Banner Health
Making healthcare easier


What Is Scoliosis?

Scoliosis is a condition in which the spine curves to the side in an S or C shape. Scoliosis can occur at any age, but it is most diagnosed in children and adolescents during growth spurts. The cause of scoliosis is often unknown, but it may be related to genetic factors or other underlying conditions such as cerebral palsy or muscular dystrophy. Scoliosis can cause problems with posture and balance, and it can also lead to pain and difficulty with physical activities. Treatment options may include observation, physical therapy, bracing or surgery, depending on the severity of the curvature and the age of the person.

Types of Scoliosis

There are different types of scoliosis that can be broken down into categories. The largest being idiopathic scoliosis, a term used to refer to cases where the cause is unknown. Within that category, idiopathic scoliosis is broken down by age, the most common of these being adolescent scoliosis:

  • Infant: 0 - 3 years
  • Juvenile: 4 - 10 years
  • Adolescent: 11 - 18 years
  • Adult: 18+ years

When a cause can be determined, it will fall under two categories:

  • Congenital scoliosis - Where spinal deformities are present from birth.
  • Neuromuscular scoliosis - When nerve malfunctions affect the muscles and spine.

Scoliosis is also categorized into structural or nonstructural, referring to the treatability of scoliosis.

  • Structural – The spinal curve abnormality was caused by disease, injury or birth defect, and is untreatable.
  • Nonstructural – This is a temporary abnormality of the spine and can be fixed.

What Causes Scoliosis?

The root cause of many cases is undetermined. Most commonly it arises as a result of a growth spurt during puberty that causes an abnormal growth pattern or curve progression. It can also be a symptom of conditions such as muscular dystrophy and cerebral palsy.

Other factors may include:

  • Birth defects
  • Neurological disorders
  • Genetic conditions

What Are the Symptoms of Scoliosis?

Symptoms will vary depending on the cause and degree of scoliosis, but common symptoms may include:

  • Uneven shoulder blades
  • One shoulder blade that protrudes outward and one that does not
  • Uneven hips
  • Rotation in the spine
  • Problems breathing because of unnatural pressure on the chest and lungs
  • Chronic back pain

How Is Scoliosis Diagnosed?

Your diagnosis of scoliosis will begin with a comprehensive medical exam and will likely also include an imaging test. CT scans may be performed to look for abnormalities in the spine and surrounding soft tissue. MRI scans are also common, offering a more detailed view of the spine.

Scoliosis Treatment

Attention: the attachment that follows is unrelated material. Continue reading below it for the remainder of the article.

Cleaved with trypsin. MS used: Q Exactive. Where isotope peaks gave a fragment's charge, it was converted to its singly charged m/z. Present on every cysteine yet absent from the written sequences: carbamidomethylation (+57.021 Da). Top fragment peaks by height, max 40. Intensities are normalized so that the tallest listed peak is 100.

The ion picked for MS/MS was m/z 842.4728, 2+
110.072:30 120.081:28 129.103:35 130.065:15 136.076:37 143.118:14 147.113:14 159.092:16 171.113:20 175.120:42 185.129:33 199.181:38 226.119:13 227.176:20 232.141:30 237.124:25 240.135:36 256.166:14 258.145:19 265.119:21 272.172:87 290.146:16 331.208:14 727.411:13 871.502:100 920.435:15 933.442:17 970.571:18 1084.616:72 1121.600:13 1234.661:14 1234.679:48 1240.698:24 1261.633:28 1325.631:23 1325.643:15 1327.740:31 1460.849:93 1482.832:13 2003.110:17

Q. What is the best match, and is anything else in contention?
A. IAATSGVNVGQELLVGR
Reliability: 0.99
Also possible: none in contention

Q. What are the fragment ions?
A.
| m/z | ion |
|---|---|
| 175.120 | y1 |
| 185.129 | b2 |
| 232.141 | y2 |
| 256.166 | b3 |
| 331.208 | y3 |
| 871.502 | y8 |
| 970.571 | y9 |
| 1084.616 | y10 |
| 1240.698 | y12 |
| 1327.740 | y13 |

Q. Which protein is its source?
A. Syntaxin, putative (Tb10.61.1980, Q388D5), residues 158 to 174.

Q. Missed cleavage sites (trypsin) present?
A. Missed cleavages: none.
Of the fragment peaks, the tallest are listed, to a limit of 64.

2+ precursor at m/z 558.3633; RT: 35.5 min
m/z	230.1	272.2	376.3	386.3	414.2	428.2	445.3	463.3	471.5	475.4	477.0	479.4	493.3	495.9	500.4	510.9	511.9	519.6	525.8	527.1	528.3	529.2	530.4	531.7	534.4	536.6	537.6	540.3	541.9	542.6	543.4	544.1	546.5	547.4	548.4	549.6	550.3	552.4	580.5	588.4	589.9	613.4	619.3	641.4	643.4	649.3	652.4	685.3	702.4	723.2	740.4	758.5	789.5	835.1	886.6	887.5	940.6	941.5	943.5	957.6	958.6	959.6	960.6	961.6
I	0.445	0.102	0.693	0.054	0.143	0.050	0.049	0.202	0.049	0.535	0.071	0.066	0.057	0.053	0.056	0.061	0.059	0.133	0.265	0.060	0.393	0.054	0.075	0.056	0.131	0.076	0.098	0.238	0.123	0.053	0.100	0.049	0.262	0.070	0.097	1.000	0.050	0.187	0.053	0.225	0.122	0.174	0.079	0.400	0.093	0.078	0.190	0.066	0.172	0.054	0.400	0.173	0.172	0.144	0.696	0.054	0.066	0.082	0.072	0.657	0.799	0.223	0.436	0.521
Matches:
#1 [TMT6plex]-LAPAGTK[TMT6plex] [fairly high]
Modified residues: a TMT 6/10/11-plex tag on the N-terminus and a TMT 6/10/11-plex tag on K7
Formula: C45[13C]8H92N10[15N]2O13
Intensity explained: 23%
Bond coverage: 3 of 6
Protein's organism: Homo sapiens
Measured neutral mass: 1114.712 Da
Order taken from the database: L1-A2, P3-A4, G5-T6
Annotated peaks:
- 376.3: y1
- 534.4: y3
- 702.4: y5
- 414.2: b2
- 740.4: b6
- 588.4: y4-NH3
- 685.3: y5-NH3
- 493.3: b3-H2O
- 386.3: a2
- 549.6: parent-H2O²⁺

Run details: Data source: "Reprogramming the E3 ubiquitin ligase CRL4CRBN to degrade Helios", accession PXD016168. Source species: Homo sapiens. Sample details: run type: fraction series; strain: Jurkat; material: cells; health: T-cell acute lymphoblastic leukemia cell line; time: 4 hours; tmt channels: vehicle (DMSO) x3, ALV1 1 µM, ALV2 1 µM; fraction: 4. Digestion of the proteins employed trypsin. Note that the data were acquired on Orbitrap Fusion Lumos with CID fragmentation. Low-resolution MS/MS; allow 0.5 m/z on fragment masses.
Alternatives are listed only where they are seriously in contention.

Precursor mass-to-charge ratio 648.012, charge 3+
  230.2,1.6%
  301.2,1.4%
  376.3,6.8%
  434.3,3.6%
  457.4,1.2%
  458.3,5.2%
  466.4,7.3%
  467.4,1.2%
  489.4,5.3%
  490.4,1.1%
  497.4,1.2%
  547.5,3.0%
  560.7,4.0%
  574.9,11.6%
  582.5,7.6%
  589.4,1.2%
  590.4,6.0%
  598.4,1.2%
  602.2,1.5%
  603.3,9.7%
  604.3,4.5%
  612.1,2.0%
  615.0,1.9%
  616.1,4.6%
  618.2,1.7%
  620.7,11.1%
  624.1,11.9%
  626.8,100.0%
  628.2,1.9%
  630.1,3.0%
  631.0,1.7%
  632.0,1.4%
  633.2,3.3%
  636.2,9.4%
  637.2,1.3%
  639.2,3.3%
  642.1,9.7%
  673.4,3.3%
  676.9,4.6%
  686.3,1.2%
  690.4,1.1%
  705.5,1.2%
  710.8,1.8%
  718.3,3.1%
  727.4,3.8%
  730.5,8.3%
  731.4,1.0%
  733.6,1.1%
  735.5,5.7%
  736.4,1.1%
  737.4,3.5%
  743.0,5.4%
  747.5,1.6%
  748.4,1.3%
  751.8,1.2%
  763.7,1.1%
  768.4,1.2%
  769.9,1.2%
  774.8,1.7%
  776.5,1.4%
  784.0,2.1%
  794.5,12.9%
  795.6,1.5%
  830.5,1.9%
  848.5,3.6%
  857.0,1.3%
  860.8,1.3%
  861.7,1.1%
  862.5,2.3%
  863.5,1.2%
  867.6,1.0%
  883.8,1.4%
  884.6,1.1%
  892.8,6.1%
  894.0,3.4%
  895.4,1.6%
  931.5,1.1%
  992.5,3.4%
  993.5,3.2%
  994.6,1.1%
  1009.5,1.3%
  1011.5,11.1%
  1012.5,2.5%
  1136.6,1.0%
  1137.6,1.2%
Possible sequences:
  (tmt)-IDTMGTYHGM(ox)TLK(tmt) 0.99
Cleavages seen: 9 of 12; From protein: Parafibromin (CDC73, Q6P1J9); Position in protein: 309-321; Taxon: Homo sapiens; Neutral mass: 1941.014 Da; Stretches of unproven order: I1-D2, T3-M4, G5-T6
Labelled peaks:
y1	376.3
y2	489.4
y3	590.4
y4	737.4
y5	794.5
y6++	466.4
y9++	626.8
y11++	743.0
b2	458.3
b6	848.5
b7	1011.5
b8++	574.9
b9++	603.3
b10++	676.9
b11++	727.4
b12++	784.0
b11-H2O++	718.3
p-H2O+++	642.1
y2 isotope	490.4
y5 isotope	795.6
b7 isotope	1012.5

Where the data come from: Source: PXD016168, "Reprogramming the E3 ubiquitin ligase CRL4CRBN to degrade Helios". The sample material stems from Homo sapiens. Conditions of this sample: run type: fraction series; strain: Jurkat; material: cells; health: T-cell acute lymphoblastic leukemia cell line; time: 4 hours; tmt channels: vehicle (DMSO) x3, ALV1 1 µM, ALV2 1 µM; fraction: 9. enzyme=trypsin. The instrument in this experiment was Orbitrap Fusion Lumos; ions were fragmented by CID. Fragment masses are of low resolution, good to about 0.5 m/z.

Types of treatment will depend on several factors. The degree of which the spine is curved or damaged being the major factor. Other factors include:

  • Age
  • Potential for more growth (in juvenile and adolescence cases)
  • The type of curvature
  • The type of scoliosis

The most common treatment options are bracing and surgery.


A scoliosis brace may be used if there is still potential for growth or if a spinal curvature is severe. Braces will not reverse curvature but they can prevent the spine from curving further. Doctors generally recommend juvenile cases reach adolescence before bracing.

There are two types of braces used in the treatment of scoliosis.

  • Underarm – A brace that wraps around the torso to promote good posture and prevent slouching or uneven posture.
  • Milwaukee – The original brace developed for scoliosis in the 1940s. Similar to the underarm brace but bulkier and much taller. Rarely used unless a case is severe or if curvature in higher on the spine.


Scoliosis surgery  is recommended for people with severe curvature that is greater than 40 degrees. Surgery may also be used if the symptoms are dangerous or if they are interfering with daily life.

Spinal fusion is the surgical procedure most often used to treat scoliosis. This procedure removes soft tissue between vertebral bones and replaces it with bone or metal. The two bones, over time, fuse to form one long bone. Another method of spinal fusion surgery is fusing vertebrae together using bone grafts, rods and screws. A spinal fusion will most likely require a hospital stay and will likely cause some activity restrictions for three to twelve months.

Ongoing Care for Scoliosis

Long term care will depend on the degree of curvature and the spine’s reaction to treatment. Long-term symptoms that are mild may not interfere with everyday activities.

With the right treatment plan and a healthy lifestyle, symptoms can be greatly reduced to allow for normal functioning of the spine.

At Banner Health, we understand that spine conditions can be painful, which is why we bring together a team of experts, including neurologists, neurosurgeons and orthopedic surgeons to treat your individual spine condition.